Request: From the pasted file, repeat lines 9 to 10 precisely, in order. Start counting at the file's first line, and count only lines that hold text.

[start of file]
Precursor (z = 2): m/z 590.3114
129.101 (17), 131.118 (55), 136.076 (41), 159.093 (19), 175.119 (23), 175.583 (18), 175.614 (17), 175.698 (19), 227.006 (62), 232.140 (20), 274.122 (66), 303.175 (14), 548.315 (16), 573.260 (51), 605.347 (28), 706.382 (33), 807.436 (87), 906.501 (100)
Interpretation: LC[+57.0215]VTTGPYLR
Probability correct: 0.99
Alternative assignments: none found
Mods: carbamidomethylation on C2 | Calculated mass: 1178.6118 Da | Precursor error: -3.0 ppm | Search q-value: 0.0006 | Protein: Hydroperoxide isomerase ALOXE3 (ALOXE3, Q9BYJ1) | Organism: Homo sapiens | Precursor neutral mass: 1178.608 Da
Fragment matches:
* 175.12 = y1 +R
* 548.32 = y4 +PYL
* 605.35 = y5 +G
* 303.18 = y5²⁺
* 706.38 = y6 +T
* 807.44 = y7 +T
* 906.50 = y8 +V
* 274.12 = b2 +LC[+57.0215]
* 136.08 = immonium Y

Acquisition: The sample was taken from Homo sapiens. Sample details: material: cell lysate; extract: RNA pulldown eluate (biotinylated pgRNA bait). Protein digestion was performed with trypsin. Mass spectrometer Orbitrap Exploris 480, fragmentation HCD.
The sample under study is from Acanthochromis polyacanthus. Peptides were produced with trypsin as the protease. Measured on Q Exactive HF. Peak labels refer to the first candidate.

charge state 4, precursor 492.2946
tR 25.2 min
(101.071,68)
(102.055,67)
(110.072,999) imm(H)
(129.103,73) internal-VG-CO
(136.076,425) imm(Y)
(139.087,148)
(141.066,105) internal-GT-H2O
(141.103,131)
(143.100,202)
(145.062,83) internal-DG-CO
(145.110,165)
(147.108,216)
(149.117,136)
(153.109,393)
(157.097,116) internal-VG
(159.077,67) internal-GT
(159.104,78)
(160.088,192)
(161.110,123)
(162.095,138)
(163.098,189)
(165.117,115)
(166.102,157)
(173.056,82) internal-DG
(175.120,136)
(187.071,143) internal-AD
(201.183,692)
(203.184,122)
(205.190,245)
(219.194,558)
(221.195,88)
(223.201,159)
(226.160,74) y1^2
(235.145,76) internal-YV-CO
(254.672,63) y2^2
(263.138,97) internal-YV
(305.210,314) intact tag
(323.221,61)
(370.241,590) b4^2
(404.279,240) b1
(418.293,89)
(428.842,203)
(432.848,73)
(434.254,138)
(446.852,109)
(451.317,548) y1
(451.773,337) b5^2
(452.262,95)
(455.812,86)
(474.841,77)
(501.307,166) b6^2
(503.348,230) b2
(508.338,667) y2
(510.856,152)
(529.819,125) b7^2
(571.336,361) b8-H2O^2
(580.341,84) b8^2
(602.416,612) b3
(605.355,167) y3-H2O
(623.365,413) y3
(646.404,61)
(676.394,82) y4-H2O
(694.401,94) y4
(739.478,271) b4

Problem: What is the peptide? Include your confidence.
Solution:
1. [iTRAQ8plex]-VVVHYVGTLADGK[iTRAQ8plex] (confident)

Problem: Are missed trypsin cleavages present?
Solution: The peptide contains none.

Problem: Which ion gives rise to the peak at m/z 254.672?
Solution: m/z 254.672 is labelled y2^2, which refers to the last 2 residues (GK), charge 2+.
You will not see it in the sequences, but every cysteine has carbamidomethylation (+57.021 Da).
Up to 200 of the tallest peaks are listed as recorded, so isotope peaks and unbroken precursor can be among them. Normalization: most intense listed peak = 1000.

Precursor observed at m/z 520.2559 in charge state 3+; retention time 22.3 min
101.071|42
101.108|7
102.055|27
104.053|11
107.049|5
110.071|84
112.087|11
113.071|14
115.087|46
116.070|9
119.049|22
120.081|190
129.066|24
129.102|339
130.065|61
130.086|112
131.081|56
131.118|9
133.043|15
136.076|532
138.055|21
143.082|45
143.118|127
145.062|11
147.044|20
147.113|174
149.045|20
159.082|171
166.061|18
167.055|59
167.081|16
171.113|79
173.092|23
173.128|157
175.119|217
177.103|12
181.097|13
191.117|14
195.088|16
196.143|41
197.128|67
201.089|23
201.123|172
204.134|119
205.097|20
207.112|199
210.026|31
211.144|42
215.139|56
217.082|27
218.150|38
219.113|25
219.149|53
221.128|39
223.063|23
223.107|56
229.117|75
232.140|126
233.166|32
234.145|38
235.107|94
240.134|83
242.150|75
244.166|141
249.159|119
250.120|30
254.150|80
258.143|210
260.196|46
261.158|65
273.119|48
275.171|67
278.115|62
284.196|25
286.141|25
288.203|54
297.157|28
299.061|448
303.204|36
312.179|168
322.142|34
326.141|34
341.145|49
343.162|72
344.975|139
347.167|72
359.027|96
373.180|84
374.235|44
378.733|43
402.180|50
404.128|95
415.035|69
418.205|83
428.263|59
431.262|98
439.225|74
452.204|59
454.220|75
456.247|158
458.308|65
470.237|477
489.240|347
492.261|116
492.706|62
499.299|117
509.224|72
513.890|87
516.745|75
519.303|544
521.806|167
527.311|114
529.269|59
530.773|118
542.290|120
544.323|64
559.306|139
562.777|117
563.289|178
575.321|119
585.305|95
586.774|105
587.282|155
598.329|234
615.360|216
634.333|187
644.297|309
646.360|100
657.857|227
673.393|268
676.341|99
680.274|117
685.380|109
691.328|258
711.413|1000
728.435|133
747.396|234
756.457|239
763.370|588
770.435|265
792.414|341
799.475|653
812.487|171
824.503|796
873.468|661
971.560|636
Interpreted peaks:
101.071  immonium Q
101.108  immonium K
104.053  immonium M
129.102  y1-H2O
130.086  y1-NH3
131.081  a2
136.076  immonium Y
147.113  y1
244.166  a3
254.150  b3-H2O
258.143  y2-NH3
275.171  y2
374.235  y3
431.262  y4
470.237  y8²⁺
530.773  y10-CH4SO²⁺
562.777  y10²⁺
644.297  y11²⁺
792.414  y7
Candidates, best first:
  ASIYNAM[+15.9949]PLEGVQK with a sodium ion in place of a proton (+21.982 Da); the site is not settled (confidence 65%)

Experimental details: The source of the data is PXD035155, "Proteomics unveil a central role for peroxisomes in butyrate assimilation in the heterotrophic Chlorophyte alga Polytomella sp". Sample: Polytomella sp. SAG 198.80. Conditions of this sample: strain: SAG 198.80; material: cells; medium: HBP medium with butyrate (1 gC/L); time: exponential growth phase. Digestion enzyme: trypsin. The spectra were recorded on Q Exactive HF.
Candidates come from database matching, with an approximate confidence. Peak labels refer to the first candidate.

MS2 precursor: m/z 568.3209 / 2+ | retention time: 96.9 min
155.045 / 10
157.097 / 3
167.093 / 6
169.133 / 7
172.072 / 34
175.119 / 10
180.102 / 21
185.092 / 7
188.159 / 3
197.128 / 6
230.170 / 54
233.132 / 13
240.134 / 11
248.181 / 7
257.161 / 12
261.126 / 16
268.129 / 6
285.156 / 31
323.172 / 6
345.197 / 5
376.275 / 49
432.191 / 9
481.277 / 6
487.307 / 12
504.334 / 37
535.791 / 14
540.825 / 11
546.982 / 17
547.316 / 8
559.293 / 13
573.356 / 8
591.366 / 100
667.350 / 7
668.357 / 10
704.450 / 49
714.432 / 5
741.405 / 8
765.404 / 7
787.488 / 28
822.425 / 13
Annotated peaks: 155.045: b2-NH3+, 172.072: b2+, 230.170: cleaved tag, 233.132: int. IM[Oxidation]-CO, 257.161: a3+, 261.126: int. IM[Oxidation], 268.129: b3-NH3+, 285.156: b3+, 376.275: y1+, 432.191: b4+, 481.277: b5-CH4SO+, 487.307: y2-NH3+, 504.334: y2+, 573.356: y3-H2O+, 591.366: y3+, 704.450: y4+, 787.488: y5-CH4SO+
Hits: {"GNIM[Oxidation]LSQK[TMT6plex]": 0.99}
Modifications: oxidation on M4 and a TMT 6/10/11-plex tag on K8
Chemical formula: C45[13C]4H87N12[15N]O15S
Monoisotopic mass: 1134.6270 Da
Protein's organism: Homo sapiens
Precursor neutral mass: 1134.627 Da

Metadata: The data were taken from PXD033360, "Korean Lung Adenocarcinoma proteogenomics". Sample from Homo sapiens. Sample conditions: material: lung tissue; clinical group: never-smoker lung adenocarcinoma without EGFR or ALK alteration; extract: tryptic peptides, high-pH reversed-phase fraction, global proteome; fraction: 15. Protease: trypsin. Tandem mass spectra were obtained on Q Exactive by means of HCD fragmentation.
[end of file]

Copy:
* 548.32 = y4 +PYL
* 605.35 = y5 +G